From a normative perspective, one could hope, from the application of animal sentience, for a significant improvement in constitutional, civil, administrative and criminal legislation. There are various programmatical texts of the EU that have, over the last 40 years, recognised animal sentience as a guide for Animal Welfare legislation,[14] but it was not until 2009, in art. 13 of the TFEU, the Treaty of the Lisbon, when an obligation to treat animals as “sentient beings” in domestic legislation was imposed on the Member States. This article also applies to Spain, and is binding on the State. 

In said article 13, it is stated that, in a limited sense, animals are “sentient beings”, which differentiates them from being considered things of property[15].

Article 13 expressly states:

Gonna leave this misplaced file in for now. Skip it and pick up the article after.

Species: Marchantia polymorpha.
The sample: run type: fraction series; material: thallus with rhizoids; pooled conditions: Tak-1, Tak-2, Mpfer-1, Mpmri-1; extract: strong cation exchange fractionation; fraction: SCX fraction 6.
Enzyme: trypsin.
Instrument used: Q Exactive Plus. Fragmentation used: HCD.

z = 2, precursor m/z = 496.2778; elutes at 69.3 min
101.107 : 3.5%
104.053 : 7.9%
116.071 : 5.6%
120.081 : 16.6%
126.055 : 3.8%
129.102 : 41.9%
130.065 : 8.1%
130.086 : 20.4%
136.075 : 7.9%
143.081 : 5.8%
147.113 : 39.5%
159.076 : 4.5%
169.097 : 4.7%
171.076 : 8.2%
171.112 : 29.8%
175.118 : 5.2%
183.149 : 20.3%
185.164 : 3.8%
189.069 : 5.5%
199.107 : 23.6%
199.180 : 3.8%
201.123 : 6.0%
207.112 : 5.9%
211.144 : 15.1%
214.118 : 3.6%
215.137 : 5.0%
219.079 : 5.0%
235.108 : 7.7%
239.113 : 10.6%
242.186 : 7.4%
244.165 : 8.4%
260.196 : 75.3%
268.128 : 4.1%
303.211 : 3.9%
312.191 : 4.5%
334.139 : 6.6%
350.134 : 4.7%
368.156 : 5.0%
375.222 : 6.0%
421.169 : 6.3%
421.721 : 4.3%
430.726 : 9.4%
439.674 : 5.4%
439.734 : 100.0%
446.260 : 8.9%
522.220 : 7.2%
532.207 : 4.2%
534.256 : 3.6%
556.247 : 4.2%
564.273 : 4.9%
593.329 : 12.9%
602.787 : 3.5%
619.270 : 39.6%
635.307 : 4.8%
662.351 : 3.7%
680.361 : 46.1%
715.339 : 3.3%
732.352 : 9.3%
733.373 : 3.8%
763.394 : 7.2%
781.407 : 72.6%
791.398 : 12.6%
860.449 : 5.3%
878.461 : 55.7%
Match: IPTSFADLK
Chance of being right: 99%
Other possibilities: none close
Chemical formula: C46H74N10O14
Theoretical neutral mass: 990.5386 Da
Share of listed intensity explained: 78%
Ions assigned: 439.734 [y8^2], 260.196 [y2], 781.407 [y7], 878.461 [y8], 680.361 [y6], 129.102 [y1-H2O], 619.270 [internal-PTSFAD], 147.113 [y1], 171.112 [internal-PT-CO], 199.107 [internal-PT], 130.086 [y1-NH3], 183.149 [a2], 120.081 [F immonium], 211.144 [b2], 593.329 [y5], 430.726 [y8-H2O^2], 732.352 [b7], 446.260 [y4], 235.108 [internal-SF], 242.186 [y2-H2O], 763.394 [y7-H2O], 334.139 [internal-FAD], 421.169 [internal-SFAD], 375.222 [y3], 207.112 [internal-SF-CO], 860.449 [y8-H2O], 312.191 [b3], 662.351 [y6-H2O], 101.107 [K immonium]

“In formulating and implementing the Union's agriculture, fisheries, transport, internal market, research and technological development and space policies, the Union and the Member States shall, since animals are sentient beings, pay full regard to the welfare requirements of animals, while respecting the legislative or administrative provisions and customs of the Member States relating in particular to religious rites, cultural traditions and regional heritage”[16].

The clarity of art. 13 regarding this new condition of animals within the European ambit[17] has not gone unnoticed by doctrine across the rest of the world. In this sense, it is important to note that the EU has decidedly wagered for the consideration of animals as sentient beings in its legislation on Animal Welfare since 1997 in the Treaty of Amsterdam,[18] which is the first legal text in which the term “sentient beings” appears explicitly in relation to animals.